New Intern at Arctic Centre Rovaniemi

Léon Fuchs, from Versailles

Léon Fuchs, from Versailles

My name is Léon Fuchs and I will soon be 24 years old. I am a new intern at the Arctic Centre and I will stay in Rovaniemi until August 2015.

I will work with Dr. Anna Stammler Gosmann in the Anthropology Team. I come from France, but I have also lived two years in Sweden and a few months in Ireland.

I have a background in “Languages and Culture” (Strasbourg, France), and “Peace and Development Studies” (Växjö, Sweden). I am currently furthering my education with a second Master’s Degree in “Arctic Studies”, proposed by the University of Versailles, France. Continue reading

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Why do reindeer nomads migrate at night in spring?

Anybody who has moved on a sledge, or even snowmobile, in spring in the Arctic, knows the answer to that question.

Perfect migration condition in spring

Perfect migration condition in spring: why burn twice as much fuel or calories moving while the snow is soft?

Continue reading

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Mobile Roots – Rethinking Indigenous and Transnational ties

The University of Lapland invites proposals for workshops for this interesting conference, in October 2015. I think we Arctic Anthropologists have a lot to say about this! Would someone like to propose a workshop, or then later submit a paper?

Mobility and roots: Taxi tank on Yamal 2011

Mobility and roots: Taxi tank on Yamal 2011

http://etmudays.etmu.fi/

12th International ETMU Days conference 22–23 October 2015 University of Lapland, Rovaniemi, Finland

Conference theme:

Mobility across borders is an everyday feature of life for many people across the globe. Continue reading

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Seminar: Arctic fish-fishers-fisheries: scientific and local knowledge convergence

February 16-17 2015, Thule room, Arctic Centre

Arctic Centre (University of Lapland, Rovaniemi) organizes 3rd workshop in the series ‘Arctic Ocean and coastal communities’ on February 16-17, 2015. The workshop is a great opportunity to bring together local and academic knowledge and in this way deepen our knowledge about Arctic fisheries.

Seminar is part of the EU ACCESS project – Arctic Climate Change Economy and Society.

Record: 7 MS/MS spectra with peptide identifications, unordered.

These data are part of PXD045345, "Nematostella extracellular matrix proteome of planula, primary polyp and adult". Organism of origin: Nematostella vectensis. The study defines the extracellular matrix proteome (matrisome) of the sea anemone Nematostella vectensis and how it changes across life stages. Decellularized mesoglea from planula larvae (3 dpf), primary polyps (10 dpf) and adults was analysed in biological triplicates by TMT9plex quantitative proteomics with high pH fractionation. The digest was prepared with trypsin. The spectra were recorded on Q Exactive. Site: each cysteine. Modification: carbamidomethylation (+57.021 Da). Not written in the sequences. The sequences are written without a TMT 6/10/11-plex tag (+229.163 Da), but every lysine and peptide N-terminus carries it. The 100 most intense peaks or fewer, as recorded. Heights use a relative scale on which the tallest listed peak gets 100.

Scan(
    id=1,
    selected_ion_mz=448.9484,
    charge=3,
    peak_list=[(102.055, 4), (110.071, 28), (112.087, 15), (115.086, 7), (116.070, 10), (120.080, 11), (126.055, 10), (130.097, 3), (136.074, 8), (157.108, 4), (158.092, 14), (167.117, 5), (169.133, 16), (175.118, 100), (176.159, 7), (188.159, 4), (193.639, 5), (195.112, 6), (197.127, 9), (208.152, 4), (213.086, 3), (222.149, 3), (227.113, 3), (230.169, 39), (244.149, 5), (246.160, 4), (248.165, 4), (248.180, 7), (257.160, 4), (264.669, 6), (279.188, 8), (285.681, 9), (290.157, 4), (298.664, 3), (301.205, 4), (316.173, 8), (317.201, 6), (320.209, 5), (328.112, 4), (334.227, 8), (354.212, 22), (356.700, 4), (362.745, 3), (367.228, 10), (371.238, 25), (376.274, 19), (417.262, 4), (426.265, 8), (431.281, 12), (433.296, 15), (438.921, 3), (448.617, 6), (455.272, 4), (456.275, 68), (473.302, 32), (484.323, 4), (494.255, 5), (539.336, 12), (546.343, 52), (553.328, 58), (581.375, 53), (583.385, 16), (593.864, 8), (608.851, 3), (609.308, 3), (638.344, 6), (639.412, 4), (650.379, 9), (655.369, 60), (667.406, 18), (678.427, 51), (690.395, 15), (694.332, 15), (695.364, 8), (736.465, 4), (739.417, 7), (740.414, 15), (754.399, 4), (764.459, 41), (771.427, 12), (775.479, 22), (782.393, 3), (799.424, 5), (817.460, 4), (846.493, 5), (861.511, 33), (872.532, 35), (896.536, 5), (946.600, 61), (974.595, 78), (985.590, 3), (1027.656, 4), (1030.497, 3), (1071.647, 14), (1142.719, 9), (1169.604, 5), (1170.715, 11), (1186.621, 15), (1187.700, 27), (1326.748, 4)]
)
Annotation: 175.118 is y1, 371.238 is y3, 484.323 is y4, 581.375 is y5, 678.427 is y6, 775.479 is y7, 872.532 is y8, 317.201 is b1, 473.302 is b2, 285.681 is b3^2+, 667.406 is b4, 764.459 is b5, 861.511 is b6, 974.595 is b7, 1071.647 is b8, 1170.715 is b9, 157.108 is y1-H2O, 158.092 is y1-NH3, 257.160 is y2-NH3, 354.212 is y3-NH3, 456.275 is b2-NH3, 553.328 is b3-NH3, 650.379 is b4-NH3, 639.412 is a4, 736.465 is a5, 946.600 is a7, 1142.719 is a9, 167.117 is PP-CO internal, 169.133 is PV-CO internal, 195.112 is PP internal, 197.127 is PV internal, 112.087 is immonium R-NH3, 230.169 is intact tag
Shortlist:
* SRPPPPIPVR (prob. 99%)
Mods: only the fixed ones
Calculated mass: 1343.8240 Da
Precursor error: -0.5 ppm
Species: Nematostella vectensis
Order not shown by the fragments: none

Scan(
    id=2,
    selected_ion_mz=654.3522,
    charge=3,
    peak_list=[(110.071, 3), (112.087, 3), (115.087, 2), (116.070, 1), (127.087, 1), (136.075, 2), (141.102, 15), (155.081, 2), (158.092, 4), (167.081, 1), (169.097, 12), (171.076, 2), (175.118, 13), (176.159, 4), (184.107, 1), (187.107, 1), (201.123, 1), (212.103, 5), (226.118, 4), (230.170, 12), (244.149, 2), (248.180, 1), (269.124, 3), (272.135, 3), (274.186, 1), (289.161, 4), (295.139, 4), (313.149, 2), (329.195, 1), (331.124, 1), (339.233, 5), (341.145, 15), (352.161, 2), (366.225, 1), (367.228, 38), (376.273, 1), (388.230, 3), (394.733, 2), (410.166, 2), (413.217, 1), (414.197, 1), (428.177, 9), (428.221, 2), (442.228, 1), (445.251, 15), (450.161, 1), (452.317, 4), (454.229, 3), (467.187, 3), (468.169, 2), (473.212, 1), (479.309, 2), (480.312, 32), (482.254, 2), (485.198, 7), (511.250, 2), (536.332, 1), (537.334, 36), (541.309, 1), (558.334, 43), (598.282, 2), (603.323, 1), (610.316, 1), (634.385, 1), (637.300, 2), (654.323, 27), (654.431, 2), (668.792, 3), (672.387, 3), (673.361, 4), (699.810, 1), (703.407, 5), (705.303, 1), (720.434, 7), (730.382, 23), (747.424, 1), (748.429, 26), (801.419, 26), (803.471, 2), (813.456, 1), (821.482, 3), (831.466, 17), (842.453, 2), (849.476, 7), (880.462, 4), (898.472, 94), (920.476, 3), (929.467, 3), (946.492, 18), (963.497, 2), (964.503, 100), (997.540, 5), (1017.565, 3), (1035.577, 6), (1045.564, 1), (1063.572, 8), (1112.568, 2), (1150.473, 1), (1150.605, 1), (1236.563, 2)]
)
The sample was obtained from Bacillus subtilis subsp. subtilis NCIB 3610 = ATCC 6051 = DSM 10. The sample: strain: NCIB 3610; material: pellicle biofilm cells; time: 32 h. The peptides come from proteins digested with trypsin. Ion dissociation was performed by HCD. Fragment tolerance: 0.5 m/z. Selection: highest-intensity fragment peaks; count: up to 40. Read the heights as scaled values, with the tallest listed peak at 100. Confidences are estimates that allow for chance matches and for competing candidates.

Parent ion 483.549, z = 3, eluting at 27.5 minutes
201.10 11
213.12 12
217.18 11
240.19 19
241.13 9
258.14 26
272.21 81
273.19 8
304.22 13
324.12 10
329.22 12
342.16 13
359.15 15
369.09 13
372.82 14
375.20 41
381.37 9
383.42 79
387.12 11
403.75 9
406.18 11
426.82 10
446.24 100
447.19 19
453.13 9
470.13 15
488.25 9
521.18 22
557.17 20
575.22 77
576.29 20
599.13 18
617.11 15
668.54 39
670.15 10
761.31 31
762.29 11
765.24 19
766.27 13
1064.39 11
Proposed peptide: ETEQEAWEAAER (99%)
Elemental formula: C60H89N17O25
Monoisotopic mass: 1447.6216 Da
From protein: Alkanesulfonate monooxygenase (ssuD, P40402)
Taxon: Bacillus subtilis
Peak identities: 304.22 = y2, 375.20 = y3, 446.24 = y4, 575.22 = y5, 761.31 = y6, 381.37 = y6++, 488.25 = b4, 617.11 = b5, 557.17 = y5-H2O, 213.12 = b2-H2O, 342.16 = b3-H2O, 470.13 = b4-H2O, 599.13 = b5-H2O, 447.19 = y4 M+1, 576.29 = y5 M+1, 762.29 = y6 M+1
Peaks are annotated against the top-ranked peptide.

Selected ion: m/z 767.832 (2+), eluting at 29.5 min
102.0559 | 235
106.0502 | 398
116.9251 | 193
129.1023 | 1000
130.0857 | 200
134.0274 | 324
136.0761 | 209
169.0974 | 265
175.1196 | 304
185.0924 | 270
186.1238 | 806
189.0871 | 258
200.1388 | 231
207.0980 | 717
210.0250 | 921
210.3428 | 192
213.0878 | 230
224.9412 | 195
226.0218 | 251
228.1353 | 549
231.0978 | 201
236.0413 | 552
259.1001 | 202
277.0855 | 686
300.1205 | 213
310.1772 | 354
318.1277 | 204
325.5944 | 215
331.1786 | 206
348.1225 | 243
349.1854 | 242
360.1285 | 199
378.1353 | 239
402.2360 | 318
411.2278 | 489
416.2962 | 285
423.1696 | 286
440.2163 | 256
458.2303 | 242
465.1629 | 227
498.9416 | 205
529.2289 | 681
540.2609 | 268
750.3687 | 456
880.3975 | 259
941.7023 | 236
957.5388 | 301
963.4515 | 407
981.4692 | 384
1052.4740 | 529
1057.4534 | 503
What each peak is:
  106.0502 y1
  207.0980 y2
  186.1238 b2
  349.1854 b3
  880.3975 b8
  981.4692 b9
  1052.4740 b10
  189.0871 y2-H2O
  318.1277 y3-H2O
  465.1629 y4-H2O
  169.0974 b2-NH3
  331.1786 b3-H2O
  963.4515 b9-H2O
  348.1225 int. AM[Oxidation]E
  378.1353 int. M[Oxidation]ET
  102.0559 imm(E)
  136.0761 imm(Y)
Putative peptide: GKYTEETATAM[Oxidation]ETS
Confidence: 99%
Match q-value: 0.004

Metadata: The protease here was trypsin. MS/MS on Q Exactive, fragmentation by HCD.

More information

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Arctic Ark: new project on animal breeds, species and human practices in the Arctic

We are very happy to announce that we started working on a new project funded within the Finnish Academy’s Arctic programme, called

Eveny reindeer, courtesy of Narya Starostina, Eveno-Bytantay, Yakutia

Eveny reindeer, courtesy of Narya Starostina, Eveno-Bytantay, Yakutia

Arctic Ark. Human-animal adaptations to the Arctic environment: natural and folk selection practices (Arc-Ark)

The Arctic is often seen as a biodiversity-poor region, where animal husbandry is solely based on herding of reindeer (Rangifer tarandus). However, in northern Europe and Siberia, also breeding of special autochthonous cattle (Bos taurus) and horse (Equus caballus) breeds has a long tradition (for example, Northern Finncattle, Yakutian cattle, Mezen horse and Yakutian horse). Continue reading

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Arctic Work – conference call for papers

ARCTIC WORKSHOP OF THE UNIVERSITY OF TARTU: WORK IN THE ARCTIC

29 AND 30 MAY, 2015

The Department of Ethnology at the University of Tartu in Estonia is pleased to invite proposals for the international academic workshop “Arctic workshop of the University of Tartu: Work in the Arctic” that will take place on 29 and 30 May, 2015.

Life in the Arctic is often depicted as a place where people fight for survival, struggling with the harsh climate, long distances and the limited choice of consumables. Simultaneously, the Arctic is a resource frontier where circumpolar countries develop extraction industries by constructing or maintaining large-scale infrastructure with

Large scale industry city in the Arctic: Nadym

Large scale industry city in the Arctic: Nadym

settlements. A narrative of heroic work under hard conditions is part of the image of life in the Arctic, exploited enthusiastically both by people who live in the region and outside of it. Sometimes the gains of that struggle are measured in high northern wages, sometimes hard work in the Arctic proves the extraordinary toughness of “Northerners”, sometimes modern industry is presented as a symbol of progress.

This workshop will focus on different aspects and interpretations of work in the Arctic. Our goal is to assemble a truly interdisciplinary collection of presentations that will focus upon the cultural and social side of working in the Arctic, contributing to a better understanding of the economic, political or ecological aspects in general. Therefore, we encourage participation not only from anthropologists but also from economists, political scientists, historians, human geographers, biologists and others. The informal nature of the workshop is suited not only for senior scholars discussing their research results but also for PhD students.

Please send your abstracts up to 300 words to Aimar.Ventsel(at)ut.ee by 30th of January 2015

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